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Vilsack Signs Conservation Partnerships

Agriculture Secretary Tom Vilsack visited a watershed near Phoenix, Arizona, Wednesday to announce more than 100 projects nationwide through the 2014 Farm Bill’s new Regional Conservation Partnership Program (RCPP).

USDA will provide more than $370 million to projects that are also supported by private companies and state and local governments. About half of the funds will be targeted toward improving water quality with nearly a fourth aimed at protecting wildlife.

"This is an entirely new approach to conservation efforts," said Vilsack. "These partnerships empower communities to set priorities and lead the way on conservation efforts important for their region. They also encourage private sector investment so we can make an impact that's well beyond what the federal government could accomplish on its own.”

The project in Arizona that Vilsack called out will clean and conserve water along the Verde River, a tributary of the Colorado River.

In Iowa, the RCPP will provide $3.5 million for the state’s Targeted Demonstration Watersheds Partnership Project. With the funding, the Iowa Department of Agriculture and Land Stewardship (IDALS) and its 20 project partners, will be able to increase available resources through existing demonstration projects in key watersheds, conduct farmer-to-farmer outreach, and assist farmers in implementing conservation practices.

“The projects will focus on the adoption of conservation practices that are most beneficial to reducing nutrient loading in up to nine watersheds,” said Iowa Agriculture Secretary Bill Northey. “This effort is tied directly to the Iowa Nutrient Reduction Strategy and will serve as models for future work and focus on farmer-to-farmer outreach and education.”

USDA will also provide $2 million to Cedar Rapids for an RCPP project. The Middle Cedar Partnership Project will focus on working with local conservation partners, farmers, and landowners to install best management practices such as cover crops, nutrient management, wetlands, and saturated buffers to help improve water quality, water quantity, and soil health in the Cedar River Watershed.

“There is an urgent need to address nitrates concentrations and extreme flood events in the Cedar River,” said Jay Mar, state conservationist for the Natural Resources Conservation Service in Des Moines. “This project will lay the foundation for needed improvements and bring together a diverse group of conservation partners.”

In Minnesota, there are two National and one Critical Conservation Area RCPP projects. Here’s a brief description.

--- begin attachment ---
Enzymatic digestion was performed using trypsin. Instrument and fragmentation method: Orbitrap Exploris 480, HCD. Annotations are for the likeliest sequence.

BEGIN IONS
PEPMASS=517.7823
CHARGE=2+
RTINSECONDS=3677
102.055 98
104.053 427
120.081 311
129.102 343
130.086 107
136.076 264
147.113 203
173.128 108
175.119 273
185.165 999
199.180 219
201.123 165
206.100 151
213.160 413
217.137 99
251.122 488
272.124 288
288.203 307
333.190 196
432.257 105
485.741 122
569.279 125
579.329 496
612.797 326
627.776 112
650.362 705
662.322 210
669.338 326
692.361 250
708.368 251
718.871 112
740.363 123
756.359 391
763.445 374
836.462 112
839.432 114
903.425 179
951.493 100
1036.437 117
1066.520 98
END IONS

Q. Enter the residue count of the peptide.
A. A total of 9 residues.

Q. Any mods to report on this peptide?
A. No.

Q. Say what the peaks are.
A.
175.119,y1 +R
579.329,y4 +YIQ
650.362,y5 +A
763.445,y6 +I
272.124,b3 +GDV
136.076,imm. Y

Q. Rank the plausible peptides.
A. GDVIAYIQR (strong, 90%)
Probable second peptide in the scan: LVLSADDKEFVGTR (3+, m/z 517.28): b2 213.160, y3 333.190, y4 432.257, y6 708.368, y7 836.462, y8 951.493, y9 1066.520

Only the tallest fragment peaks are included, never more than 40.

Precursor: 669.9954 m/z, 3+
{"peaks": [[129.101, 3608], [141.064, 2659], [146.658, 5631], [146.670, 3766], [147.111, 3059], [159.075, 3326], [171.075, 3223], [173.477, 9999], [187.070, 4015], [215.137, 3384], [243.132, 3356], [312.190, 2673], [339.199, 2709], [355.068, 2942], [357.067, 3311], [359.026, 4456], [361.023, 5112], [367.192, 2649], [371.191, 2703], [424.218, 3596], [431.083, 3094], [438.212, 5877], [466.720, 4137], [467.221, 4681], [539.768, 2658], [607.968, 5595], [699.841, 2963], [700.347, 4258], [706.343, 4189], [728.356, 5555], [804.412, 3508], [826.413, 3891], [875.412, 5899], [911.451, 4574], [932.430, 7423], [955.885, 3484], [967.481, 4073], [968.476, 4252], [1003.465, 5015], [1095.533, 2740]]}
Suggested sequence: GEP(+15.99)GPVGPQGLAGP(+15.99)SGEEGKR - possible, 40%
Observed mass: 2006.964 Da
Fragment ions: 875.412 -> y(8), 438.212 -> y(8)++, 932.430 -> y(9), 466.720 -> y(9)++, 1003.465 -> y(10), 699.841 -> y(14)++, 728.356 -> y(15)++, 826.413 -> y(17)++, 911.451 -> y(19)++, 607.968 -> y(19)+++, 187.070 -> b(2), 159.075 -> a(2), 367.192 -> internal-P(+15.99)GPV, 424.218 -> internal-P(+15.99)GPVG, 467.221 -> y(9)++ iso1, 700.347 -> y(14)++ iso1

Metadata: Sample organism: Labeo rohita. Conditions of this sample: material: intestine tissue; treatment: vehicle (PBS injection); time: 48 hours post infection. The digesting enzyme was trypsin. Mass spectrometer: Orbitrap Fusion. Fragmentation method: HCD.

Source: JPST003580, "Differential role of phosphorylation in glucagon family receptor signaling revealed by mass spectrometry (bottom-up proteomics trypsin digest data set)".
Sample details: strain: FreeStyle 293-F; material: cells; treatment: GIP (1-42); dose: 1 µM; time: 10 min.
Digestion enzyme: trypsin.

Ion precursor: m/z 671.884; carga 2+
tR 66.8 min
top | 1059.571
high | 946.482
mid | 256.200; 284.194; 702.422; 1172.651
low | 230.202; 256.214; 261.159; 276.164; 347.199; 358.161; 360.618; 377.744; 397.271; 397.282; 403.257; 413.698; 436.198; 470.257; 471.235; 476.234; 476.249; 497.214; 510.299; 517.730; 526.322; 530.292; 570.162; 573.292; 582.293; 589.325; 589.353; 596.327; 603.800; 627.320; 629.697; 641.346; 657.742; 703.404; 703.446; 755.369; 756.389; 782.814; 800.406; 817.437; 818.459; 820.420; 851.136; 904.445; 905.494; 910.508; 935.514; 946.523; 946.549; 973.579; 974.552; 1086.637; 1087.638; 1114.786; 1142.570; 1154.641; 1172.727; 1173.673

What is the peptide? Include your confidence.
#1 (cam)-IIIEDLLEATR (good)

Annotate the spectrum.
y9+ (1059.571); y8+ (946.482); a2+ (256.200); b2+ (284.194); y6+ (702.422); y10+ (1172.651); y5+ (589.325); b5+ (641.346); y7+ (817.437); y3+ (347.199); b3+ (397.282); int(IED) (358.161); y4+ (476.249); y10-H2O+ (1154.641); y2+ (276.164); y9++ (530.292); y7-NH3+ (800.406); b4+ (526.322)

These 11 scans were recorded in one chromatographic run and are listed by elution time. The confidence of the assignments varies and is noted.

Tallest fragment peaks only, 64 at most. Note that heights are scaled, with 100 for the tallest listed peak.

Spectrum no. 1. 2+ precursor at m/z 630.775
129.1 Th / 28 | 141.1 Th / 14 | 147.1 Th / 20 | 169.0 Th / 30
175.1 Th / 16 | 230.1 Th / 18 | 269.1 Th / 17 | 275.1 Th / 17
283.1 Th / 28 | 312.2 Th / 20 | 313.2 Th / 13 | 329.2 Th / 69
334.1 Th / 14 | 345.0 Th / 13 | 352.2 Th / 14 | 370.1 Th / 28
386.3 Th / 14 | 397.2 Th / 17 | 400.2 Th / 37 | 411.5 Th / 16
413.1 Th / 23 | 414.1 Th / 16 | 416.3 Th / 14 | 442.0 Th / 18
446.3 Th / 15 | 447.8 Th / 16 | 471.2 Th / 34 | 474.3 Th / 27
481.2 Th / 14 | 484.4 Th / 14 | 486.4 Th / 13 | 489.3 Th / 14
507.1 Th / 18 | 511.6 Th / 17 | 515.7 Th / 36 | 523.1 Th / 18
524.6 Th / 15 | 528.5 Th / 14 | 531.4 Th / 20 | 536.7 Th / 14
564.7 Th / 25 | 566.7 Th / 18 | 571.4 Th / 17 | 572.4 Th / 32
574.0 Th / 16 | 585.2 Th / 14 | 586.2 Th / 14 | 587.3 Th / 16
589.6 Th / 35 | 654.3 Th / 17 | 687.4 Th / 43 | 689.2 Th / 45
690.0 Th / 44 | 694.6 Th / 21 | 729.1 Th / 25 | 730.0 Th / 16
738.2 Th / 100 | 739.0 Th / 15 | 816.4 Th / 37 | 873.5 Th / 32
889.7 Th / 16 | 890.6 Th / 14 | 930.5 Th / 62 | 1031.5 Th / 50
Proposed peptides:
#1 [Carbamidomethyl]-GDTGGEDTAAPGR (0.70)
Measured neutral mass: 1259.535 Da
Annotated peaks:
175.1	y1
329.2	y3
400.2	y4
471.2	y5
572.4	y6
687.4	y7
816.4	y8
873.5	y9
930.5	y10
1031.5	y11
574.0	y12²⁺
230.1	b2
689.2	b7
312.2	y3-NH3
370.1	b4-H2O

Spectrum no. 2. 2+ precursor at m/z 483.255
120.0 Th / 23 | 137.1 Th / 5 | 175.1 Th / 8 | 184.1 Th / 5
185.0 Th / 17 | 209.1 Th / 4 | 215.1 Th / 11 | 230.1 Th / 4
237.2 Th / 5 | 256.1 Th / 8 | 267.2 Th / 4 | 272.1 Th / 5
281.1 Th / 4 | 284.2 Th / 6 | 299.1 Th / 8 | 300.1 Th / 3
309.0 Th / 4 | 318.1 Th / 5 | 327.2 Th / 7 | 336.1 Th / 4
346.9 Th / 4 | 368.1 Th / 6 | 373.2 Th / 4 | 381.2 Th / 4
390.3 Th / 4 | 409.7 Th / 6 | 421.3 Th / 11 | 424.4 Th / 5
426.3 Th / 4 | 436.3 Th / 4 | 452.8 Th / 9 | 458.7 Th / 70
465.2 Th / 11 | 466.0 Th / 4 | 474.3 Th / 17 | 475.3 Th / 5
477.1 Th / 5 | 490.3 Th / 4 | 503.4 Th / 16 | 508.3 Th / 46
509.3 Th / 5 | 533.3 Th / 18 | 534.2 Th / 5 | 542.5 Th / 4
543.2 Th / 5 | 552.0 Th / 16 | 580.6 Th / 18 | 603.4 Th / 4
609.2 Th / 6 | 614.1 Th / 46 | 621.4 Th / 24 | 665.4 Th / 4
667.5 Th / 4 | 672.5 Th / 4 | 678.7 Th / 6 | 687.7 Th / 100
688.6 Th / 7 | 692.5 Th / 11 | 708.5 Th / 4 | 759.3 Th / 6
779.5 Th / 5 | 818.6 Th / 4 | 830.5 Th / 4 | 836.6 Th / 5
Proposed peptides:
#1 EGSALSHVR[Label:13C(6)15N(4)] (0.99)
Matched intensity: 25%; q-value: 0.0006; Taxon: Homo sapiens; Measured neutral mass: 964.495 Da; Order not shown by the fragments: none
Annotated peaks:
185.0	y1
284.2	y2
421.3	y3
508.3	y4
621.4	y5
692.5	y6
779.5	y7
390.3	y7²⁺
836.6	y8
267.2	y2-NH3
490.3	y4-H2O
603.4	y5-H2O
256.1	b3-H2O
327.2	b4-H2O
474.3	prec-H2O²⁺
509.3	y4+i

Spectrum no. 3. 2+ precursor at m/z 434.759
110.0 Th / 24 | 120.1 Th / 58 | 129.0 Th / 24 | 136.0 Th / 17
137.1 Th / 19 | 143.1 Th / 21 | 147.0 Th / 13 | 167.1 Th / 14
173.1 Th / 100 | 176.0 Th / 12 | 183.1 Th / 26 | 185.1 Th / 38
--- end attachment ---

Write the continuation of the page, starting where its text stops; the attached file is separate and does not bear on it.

ABC:  Improving Forest Health for Wildlife Resources in Minnesota, Wisconsin, and Michigan.  Lead partner:  American Bird Conservancy.

Building on a strong existing partnership with NRCS, American Bird Conservancy (ABC) seeks to improve forest management on nearly 12,000 acres of nonindustrial forest land in order to provide essential habitat for the golden-winged warbler and other potential threatened and endangered (T&E) species.  Partners will implement additional forest management on at least 52,000 acres of public and private lands.  Goals of the project include achieving a better distribution of forest habitat to benefit potential T&E species, increasing the population of golden-winged warblers on private lands, and, ultimately, avoiding its listing under the Endangered Species Act.  The listing decision is scheduled for 2017.

Minnesota Agricultural Water Quality Certification Program National Demonstration Project
Lead Partner:  Minnesota Department of Agriculture

In 2013, the Minnesota certification program kicked off in four small watershed pilot project areas, offering producers who demonstrate superior water quality conservation management a 10-year certification by the State of Minnesota and regulatory certainty that will be in compliance with any new state water quality laws and rules that take effect during the certification period.  This project will establish and administer a state-level agricultural water quality certification program for export and adoption by states throughout the country.  Success will be gauged both by the establishment of the state-wide program and also on a farm-by-farm basis, ensuring successful mitigation and prevention of water quality risks within each operation in the program.

Red River Basin of the North Flood Prevention Plan
Lead Partner:  Red River Retention Authority

This project uses all of NRCS’ authorities - EQIP, ACEP, CSP, and PL-566-to reduce flooding, ponding, and excess water on farmlands, thereby increasing the resiliency of agriculture, as well as to reduce nutrient loads in this region of Minnesota and North Dakota.  Once completed, six to eight discrete projects will store approximately 50,000 acre-feet of flood water.  The long-standing partnership across state boundaries includes the Red River Retention Authority, which has the power to raise revenue.

The projects with funding announced Wednesday were chosen from more than 600 proposals. They represent the first round of some $1.2 billion in grants that USDA will make for RCPP under the five-year life of the 2014 Farm Bill.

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